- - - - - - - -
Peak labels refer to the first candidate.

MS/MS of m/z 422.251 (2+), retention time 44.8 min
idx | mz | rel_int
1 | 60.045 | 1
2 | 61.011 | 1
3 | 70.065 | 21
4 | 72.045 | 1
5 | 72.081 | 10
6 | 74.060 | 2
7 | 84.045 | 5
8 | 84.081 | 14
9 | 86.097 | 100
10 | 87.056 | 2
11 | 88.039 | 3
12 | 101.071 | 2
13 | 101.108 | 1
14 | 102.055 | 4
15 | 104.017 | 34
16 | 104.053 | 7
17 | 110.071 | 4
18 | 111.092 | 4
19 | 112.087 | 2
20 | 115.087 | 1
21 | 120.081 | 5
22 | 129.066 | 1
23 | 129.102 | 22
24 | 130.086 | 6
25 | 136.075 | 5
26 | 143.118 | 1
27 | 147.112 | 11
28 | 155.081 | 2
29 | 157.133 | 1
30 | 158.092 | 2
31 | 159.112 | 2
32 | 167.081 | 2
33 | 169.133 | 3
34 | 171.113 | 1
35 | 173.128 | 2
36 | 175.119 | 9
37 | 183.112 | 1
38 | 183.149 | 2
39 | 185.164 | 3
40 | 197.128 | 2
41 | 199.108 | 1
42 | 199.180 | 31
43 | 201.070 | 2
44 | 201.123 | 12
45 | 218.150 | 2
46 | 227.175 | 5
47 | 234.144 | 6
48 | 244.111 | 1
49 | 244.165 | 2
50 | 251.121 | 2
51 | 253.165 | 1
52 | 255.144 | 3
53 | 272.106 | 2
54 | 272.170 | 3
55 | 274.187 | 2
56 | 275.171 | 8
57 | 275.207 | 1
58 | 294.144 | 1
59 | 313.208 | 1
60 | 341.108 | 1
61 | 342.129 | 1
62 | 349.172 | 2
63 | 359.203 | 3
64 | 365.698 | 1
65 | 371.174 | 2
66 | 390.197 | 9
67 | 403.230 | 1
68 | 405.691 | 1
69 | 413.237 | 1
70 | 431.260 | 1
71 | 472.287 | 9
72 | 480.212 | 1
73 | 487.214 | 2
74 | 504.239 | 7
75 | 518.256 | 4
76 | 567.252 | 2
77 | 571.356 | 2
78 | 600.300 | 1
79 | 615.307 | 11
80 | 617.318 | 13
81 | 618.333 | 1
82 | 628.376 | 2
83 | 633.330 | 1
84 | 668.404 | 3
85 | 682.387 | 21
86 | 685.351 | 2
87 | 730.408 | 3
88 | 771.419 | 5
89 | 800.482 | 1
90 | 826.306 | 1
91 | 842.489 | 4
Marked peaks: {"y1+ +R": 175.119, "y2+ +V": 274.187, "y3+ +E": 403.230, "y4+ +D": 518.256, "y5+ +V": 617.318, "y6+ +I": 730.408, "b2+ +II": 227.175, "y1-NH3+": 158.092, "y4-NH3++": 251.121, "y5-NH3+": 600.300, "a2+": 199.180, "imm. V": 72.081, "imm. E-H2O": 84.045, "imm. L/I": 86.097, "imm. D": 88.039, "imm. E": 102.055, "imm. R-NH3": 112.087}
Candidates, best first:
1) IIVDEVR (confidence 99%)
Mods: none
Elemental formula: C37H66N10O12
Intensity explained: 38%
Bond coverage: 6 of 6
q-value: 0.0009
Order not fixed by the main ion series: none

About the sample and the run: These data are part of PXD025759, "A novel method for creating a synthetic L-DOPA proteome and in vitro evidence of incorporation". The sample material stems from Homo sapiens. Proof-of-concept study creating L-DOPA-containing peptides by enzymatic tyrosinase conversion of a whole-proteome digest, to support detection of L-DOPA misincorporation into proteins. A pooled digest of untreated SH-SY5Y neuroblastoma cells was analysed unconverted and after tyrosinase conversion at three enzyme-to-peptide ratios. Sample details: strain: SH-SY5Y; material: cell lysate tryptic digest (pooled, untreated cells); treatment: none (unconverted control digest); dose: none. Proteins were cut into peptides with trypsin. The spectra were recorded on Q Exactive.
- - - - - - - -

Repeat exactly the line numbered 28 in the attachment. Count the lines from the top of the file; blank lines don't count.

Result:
25 | 136.075 | 5